Head coach Bill Belichicknormally doesn't hold a press conference on Thursdays. So, Friday's briefing was the first opportunity for him to comment publicly on the surreal events that his quarterback, Tom Brady, experienced yesterday – a day that started with a car accident and ended with (reportedly) the signing of a lucrative contract extension.
Various media reports indicated that Brady had inked a four-year extension, beginning next season, with a total value of $72 million, with $48.5 million of it guaranteed.
The latter topic came up first. A reporter asked if there were any overnight transactions to report.
"No," Belichick replied.
"No contract for Brady?" came the follow-up.
"Oh, yeah," Belichick said, drawing laughs from the assembled media. "I was thinking about player transactions. Look, there's no quarterback I'd rather have than Tom Brady. He does a great job for us in all phases of the game. I think right now, Tom, myself and all the rest of us are trying to get ready for Cincinnati."
The head coach was later asked about his relationship with the franchise quarterback and how it has evolved over the past decade.
"I think any relationship is a work in progress," he responded. "You always have to keep working at it. It started in 2000 and has been continuing ever since. Tom came in as a rookie. He had a certain role on the team. I think he preformed that role well. He improved a lot. Things changed. There were a lot of dynamics that changed in 2001. We all know what those were."
Belichick was, of course, referring to the sudden death of then-QB coach Dick Rehbeinat the very beginning of that season, and the culmination of winning the Super Bowl at the end of it.
"It continues to evolve," Belichick continued on his relationship with Brady. "It's different this year than it was last year. It was different last year than it was the year before. It was different the year before than the year before that. Sometimes it changes from week to week. Relationships just continue to evolve and grow.
"Our goals are the same and I think, generally speaking, we have a similar way of approaching [and] achieving those goals. I think that works well together. I certainly enjoy that. In my association with Tom, those things that he brings, I believe in. And I think he believes in some of the things that I believe in, so that helps."
With regard to Brady's two-vehicle accident Thursday, in which he was unharmed, Belichick was asked if he was worried about his quarterback's condition.
He offered this observation.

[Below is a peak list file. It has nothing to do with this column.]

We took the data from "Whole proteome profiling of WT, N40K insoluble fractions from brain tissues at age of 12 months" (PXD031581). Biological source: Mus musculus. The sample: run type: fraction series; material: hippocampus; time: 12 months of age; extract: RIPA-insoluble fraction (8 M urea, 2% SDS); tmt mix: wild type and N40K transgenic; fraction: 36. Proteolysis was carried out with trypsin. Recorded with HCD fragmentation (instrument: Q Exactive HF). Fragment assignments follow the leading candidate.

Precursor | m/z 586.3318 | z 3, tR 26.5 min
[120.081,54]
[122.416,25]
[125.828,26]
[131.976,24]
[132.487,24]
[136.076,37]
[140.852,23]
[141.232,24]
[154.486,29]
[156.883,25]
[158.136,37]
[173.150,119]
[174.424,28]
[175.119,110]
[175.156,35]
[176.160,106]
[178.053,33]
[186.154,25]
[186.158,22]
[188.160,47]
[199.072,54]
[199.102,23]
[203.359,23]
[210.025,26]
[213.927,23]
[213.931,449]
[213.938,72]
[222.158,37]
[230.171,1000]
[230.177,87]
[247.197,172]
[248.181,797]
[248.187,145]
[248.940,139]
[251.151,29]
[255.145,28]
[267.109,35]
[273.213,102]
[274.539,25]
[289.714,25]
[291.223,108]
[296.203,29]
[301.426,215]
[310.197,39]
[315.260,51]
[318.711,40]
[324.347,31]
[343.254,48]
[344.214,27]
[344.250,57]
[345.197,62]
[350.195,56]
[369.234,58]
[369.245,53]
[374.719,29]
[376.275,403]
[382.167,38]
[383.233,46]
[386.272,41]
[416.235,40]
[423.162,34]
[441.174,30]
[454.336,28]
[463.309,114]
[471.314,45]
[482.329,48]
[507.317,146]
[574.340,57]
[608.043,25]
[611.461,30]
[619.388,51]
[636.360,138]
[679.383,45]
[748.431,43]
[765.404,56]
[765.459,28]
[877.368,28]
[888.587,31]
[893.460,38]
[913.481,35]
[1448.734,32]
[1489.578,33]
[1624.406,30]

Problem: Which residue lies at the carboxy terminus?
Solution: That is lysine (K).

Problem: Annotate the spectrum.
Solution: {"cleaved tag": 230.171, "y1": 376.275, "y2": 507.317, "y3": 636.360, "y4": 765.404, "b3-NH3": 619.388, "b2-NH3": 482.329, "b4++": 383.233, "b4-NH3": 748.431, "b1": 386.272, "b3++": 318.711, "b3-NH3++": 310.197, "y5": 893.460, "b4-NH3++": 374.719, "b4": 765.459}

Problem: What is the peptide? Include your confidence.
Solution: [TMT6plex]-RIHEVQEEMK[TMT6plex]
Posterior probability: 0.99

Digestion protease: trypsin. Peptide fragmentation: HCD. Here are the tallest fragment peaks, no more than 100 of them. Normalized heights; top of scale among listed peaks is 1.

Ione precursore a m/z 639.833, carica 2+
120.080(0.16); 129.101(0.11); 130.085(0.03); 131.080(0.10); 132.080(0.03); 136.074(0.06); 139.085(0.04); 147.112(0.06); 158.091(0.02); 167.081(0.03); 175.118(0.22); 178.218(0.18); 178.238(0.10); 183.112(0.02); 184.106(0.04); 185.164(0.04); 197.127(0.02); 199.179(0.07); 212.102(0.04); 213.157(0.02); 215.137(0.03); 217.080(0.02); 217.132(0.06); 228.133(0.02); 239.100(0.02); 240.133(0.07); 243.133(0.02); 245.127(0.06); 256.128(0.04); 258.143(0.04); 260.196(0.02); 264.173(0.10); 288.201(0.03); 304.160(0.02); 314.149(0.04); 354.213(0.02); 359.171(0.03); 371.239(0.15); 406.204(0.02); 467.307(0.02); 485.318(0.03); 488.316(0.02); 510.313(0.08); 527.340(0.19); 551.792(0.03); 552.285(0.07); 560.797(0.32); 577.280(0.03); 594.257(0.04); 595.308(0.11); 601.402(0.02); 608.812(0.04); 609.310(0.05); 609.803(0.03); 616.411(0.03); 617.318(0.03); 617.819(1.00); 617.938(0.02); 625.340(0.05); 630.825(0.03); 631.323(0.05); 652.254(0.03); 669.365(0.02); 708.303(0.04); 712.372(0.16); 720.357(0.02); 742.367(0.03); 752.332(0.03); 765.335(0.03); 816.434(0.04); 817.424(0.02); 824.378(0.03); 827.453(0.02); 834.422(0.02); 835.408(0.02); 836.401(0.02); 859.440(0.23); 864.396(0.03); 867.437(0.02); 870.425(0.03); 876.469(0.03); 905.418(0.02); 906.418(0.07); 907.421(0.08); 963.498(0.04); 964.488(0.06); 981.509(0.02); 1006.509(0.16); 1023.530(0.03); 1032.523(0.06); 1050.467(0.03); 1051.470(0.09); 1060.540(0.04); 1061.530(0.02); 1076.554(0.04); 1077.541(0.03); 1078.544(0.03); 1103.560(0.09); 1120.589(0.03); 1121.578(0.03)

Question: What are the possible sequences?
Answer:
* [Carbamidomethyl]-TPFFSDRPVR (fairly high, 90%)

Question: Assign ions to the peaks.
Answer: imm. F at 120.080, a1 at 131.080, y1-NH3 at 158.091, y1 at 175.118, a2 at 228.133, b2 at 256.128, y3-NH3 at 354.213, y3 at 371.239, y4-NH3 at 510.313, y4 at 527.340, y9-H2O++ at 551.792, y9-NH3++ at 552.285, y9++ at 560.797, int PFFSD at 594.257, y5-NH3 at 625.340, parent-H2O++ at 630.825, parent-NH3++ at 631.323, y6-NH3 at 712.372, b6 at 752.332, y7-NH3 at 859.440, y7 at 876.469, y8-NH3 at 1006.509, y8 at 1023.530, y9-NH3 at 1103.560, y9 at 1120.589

"I'm worried about Cincinnati," which elicited gasps of surprise from some in attendance, before Belichick quickly added, "I always worry about the health of our team. There's nothing more important than the health of our team. Without players, you don't have a team, so of course that is important."
Brady was also among the four team captains elected by the Patriots this week, joining running back Kevin Faulk, nose tackle Vince Wilfork, and linebacker Jerod Mayo. There will be no special teams captain this year, Belichick said, because all four players represent the entire team.
That represents a departure from the past, when former linebacker Larry Izzo and, more recently, former wide receiver Sam Aiken, were the designated voices and leaders of the special teams units.
"Everything is a little bit different. It's never exactly the same. Even if it looks like it's the same, it's always different because there are different people, different dynamics, different chemistry, just different," Belichick explained.
"So, each year is different and certain things have to get done on your team or in your coaching staff or on your management team or whatever it is. You find a way to get those things done collectively, however it is broken up. And even if it is the same as it was the year before, it's always different because the dynamics are always different. It changes."
Brady briefly appeared in the locker room after practice, when the media were allowed in, but as reporters and photographers approached, Brady politely, and understandably, declined. The QB normally fields questions on Wednesdays and after games.
Faulk, a captain for just the second time in his 12-year career, also turned down the opportunity to speak to reporters about his latest honor. Wilfork was not seen, leaving only Mayo to comment.
"I feel good. To be voted on by your peers is always a good feeling," said Mayo, who added that his approach, as always is to "lead by example."
Chung and the restless
On Sunday versus the Bengals, second-year safety Patrick Chungappears poised to start in the Patriots secondary, a defensive backfield featuring second-year corner Darius Butlerand rookie Devin McCourty, with fourth-year veteran Brandon Meriweatherat the other safety spot. The young group is going to face a pair of seasoned veteran receivers in Chad Ochocincoand Terrell Owens.
Is he nervous or excited about the opportunity for his relatively green group?
"Can't think about that," Chung insisted. "I mean, they're great players. And you better bring your A-game, because they're going to bring theirs.
"We just have to execute, work together like we've been on the field for years. Starter, backup … anything, you have to be ready to play and you have to know what you're doing and what your opponent is doing, what their strengths and weaknesses are, regardless of whether you're a starter or not."
Fri 9/10 Practice Notebook
For news and notes from Friday's practice, please visit the PFW Blog.